Twitter and outdoor advertising push the boundaries in latest campaigns

By Gordon Macmillan

More and more we’re seeing brands push the boundaries between digital outdoor of home (OOH) advertising and Twitter. It showcases how the two can be used together to drive deeper engagement and greater interaction.

Pepsi Max illustrates this trend with its new #LiveForNow campaign, which features user generated Vine videos in its digital OOH advertising. With #LiveForNow @PepsiMaxUK is asking users to submit their Vine videos for a chance to be featured on a digital Max billboard.

This effort points to an evolution in how brands are incorporating Twitter into their OOH campaigns, from the inclusion of a hashtag in the past to a more integrated and dynamic call to action.

Pepsi is using Vine videos not only to refresh its billboards with new content, but also to continue the conversation started with consumers online.

The campaign highlights how Twitter helps open up the hyperlocal nature of OOH to the wider world. A billboard located in London or Birmingham can become instantly accessible to anyone in the UK via Twitter and a hashtag. This approach fosters an ongoing conversation between brands and consumers, as Tweets containing photos or video are shared back and forth on screen.

It’s also recognition that 80% of Twitter mobile users access the platform on the move and they see OOH ads wherever they go.

Shea Warnes (@SheaWarnes), social strategist at Bartle Bogle Hegarty (@bbhlondon), says this trend is helping bring people closer to the moment. He points to another recent example — Nike and its Shout campaign.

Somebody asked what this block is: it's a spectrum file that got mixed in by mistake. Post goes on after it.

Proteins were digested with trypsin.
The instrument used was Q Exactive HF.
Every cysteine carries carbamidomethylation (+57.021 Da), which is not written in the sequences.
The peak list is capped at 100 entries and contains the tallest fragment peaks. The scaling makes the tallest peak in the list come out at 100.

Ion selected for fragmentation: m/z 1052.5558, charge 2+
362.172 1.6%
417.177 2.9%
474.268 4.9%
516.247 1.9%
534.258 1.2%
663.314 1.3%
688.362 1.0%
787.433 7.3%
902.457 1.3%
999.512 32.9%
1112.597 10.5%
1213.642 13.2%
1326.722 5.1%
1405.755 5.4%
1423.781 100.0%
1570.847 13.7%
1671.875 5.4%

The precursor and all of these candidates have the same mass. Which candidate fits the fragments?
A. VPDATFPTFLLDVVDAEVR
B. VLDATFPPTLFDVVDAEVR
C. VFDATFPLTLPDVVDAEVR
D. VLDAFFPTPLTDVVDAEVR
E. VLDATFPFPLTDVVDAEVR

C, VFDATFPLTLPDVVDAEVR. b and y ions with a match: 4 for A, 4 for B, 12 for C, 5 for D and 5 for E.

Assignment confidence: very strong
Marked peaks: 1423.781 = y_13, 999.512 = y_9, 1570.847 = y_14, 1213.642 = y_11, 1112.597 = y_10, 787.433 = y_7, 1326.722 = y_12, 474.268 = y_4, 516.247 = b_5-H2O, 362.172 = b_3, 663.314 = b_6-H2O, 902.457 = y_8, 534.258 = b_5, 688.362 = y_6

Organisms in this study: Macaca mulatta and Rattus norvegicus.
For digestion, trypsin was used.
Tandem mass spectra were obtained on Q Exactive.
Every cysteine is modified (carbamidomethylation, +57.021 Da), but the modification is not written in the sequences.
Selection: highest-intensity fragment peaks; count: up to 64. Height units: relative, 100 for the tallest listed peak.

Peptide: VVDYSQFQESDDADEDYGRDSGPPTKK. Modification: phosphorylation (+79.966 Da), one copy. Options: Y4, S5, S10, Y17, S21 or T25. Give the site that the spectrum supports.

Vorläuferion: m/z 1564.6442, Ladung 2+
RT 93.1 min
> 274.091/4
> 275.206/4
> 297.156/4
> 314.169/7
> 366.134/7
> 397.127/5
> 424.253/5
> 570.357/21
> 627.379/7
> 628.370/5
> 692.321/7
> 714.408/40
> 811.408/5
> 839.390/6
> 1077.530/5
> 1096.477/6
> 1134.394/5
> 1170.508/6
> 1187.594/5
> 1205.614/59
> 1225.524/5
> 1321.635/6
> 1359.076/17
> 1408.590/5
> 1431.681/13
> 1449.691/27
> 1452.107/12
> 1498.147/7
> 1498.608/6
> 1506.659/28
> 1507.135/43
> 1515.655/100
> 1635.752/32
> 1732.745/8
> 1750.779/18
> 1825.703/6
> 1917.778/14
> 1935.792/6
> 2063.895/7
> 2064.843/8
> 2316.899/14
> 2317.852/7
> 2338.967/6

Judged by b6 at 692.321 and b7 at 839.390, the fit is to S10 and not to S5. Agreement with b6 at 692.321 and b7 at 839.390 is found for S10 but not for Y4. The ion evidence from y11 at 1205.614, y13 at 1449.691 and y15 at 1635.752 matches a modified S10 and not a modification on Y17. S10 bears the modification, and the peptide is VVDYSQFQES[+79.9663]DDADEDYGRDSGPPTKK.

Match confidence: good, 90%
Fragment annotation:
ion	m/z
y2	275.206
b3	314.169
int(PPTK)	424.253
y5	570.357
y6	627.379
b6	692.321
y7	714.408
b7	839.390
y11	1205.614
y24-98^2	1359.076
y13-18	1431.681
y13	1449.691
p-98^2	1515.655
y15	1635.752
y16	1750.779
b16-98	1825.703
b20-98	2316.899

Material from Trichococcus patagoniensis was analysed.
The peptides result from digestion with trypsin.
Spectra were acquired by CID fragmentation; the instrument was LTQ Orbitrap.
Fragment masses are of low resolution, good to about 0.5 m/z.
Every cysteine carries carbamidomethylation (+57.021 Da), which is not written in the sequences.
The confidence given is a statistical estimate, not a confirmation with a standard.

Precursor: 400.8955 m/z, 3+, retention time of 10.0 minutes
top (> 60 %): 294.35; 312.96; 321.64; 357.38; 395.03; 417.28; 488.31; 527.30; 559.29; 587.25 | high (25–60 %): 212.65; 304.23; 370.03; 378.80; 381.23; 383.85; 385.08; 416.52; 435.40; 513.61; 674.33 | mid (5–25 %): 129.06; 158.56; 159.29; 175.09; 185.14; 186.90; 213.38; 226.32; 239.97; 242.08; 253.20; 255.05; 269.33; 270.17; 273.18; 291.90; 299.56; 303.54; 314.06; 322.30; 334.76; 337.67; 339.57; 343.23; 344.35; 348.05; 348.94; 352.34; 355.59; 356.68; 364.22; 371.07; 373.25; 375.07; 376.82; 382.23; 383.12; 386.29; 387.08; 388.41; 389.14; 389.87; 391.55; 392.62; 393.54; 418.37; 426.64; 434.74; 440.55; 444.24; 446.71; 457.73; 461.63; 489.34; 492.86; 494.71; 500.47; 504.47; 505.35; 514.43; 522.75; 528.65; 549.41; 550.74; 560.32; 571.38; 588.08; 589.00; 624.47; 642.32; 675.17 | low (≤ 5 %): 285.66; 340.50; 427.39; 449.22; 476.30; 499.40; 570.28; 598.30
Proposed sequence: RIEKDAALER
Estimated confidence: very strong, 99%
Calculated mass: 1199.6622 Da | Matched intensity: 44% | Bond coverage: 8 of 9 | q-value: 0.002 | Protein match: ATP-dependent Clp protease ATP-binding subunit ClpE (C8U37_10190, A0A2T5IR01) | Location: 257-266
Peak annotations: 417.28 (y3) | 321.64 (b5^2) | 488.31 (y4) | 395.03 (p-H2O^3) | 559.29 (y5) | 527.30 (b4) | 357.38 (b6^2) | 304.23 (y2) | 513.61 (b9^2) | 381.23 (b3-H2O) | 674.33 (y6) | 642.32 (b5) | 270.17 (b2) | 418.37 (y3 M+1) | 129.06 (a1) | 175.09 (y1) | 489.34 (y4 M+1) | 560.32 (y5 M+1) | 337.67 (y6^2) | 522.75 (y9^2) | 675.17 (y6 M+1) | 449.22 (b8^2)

“Twitter and OOH presents a great opportunity to bring fans closer to the moment whether it is an event or a competition. Nike Shout for instance used a pitch-side digital display allowing a fan to tweet a message of support to the players. It makes an audience feel more connected and offers an interesting way to surface and celebrate positive conversations about your brand on an outdoor display,” says Warnes.

Similarly, Nokia recently launched a campaign to create awareness and drive engagement around the photographic capabilities of its 1020 smartphone by combining OOH and Twitter. To do so, it launched a digital version of the classic game I spy, which it styled #iSpy.

The @Nokia campaign used Ocean Outdoor’s (@OceanOutdoorUK) network of digital outdoor screens, including the full-motion digital Eat Street screen at London’s Westfield Centre (@westfieldlondon), where select Tweets and clues were featured. Players were invited to use their mobile phones to guess the names of a series of notable landmarks and sites featured on the full motion screen.

 As with @PepsiMaxUK the campaign featured a strong call to action and constantly refreshed content.

That was something we saw again in December when @BT_UK used London’s landmark BT Tower to display Tweets, offering Twitter users the chance to have their 140 character creations featured on the tower’s digital screen. Users simply had to tweet @BT_UK using the hashtag #TweetsOnTheTower. The telecoms firm then lit up BT Tower with user messages and captured the moment using Vine.

 More recently, we’ve also seen this trend in the U.S. Deodorant brand @Axe (@lynxeffect in the UK) has been running a campaign with a beautifully simple idea at its heart: #KissForPeace.

@Axe asked Twitter users to submit their picture of a kiss for the chance to have it featured on a billboard in Times Square in New York. This simple and effective call to action resulted in a billboard with a stream of fresh content.

 It’s activity like this that highlights how brands can constantly update their outdoor ads when combining with Twitter, according to Warnes: “It means brands can constantly update the content and conversation with new Tweets to keep the advertising refreshing and interesting.”

He suggests that Twitter and OOH could take this to another level by featuring Tweets of recommendation being displayed outside theaters, cinemas and restaurants.

That’s something we have already started to see as film studios and theatre companies begin to incorporate reviews from fans on Twitter into their advertising. Look at Book of Mormon and its use of user reviews as an example. Expect to see many more such examples.